The world’s richest governments are looking to create an international germ-warfare crisis center and vaccine bank as “a matter of top priority.”

According to Jane’s Terrorism and Security Monitor, the Group of Seven industrialized countries, also known as the G7, has agreed to locate the center in Canada’s capital city of Ottawa, and will work in tandem with the United Nations’ World Health Organization.

The goal is to battle the threat of mass infections which could claim the lives of millions, whether sparked intentionally by terrorists or occurring naturally.

Joining the effort to defuse the threat of bio-terror attacks are some of the world’s most advanced germ-warfare establishments originally built by the Soviets in Kazakhstan and Uzbekistan.

“The Soviets are believed to have utilized as many as 50 biological agents in their weapons program, genetically engineering some of them to be resistant to antibiotics,” reports Jane’s. “Soviet Cold War secrets are now being used in the development of defenses against biological weapons of mass destruction.”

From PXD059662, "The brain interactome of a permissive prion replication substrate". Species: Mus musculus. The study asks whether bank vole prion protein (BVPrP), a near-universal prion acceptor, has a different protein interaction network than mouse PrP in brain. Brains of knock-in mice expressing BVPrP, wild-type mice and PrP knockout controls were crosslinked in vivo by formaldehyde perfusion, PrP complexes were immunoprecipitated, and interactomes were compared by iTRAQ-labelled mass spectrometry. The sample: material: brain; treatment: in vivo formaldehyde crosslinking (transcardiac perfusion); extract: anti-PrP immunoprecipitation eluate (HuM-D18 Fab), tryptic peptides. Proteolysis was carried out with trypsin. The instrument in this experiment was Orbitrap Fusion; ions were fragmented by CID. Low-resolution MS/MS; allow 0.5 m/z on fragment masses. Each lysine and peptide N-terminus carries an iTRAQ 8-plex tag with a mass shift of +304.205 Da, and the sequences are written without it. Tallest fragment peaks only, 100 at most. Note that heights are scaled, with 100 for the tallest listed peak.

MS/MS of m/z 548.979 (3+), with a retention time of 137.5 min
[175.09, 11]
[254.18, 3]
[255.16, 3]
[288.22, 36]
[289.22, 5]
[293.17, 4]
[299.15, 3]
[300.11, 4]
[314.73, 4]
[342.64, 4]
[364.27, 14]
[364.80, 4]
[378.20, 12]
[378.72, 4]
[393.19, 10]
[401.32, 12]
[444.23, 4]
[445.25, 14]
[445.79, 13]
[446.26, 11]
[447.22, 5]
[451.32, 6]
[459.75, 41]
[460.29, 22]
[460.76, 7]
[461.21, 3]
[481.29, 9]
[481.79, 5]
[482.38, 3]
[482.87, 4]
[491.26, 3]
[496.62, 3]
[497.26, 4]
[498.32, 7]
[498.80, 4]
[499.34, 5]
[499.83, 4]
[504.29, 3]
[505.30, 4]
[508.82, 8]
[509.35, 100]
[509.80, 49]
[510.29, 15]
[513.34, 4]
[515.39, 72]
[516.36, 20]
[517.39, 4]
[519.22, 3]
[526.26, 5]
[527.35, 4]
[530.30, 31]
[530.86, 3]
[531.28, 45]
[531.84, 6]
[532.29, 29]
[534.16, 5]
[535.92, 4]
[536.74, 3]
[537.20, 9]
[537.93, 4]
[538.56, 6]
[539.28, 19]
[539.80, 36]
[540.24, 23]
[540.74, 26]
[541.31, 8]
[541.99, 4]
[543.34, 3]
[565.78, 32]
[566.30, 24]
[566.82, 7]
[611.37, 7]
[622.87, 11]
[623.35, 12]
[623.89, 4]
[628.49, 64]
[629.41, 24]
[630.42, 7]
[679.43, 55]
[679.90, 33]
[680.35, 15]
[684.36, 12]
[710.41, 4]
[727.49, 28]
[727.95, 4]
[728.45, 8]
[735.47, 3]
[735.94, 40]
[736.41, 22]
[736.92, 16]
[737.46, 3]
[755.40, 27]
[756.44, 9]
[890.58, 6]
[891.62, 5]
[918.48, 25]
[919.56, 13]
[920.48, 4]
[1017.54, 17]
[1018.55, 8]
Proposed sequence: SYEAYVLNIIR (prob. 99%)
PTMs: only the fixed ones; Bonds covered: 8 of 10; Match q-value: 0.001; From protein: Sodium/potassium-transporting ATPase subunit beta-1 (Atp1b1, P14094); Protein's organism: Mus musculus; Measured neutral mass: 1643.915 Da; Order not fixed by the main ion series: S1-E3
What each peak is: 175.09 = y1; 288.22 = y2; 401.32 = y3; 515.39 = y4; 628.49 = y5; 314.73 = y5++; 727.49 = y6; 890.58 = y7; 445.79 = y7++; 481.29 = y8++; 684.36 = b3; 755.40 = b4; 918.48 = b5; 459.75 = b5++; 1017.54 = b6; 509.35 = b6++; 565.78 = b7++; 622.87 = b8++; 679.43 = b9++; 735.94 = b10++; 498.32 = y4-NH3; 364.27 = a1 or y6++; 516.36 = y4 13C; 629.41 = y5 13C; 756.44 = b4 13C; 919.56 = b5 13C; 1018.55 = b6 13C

Still, said U.S. Health Secretary Tommy Thompson, “despite our best efforts, we must concede that the terrorists can still hit any of us at any time.”

Thompson’s comments were echoed by other foreign leaders.

“A biological terror attack is not a virtual threat. It is a real threat,” said Philippe Douste-Blazy, the French minister of health.

British Health Secretary John Reid added, “The price of security is eternal vigilance, intelligence, surveillance, awareness and preparations to respond to such attacks.”

The nations officially involved in the program not only include the G7 (the U.S., Britain, Canada, France, Germany, Italy and Japan), but also Mexico and the European Union as a whole.

Russia is reportedly not interested, “perhaps because of the vast Cold War germ-warfare facilities and expertise that it has inherited from the Soviets,” according to Jane’s.

On Jan. 26, the U.S. Department of Homeland Security decided to move forward with its long proposed $130 million National Bio-defense Analysis and Countermeasures Center in Maryland to handle immediate and future germ-warfare threats.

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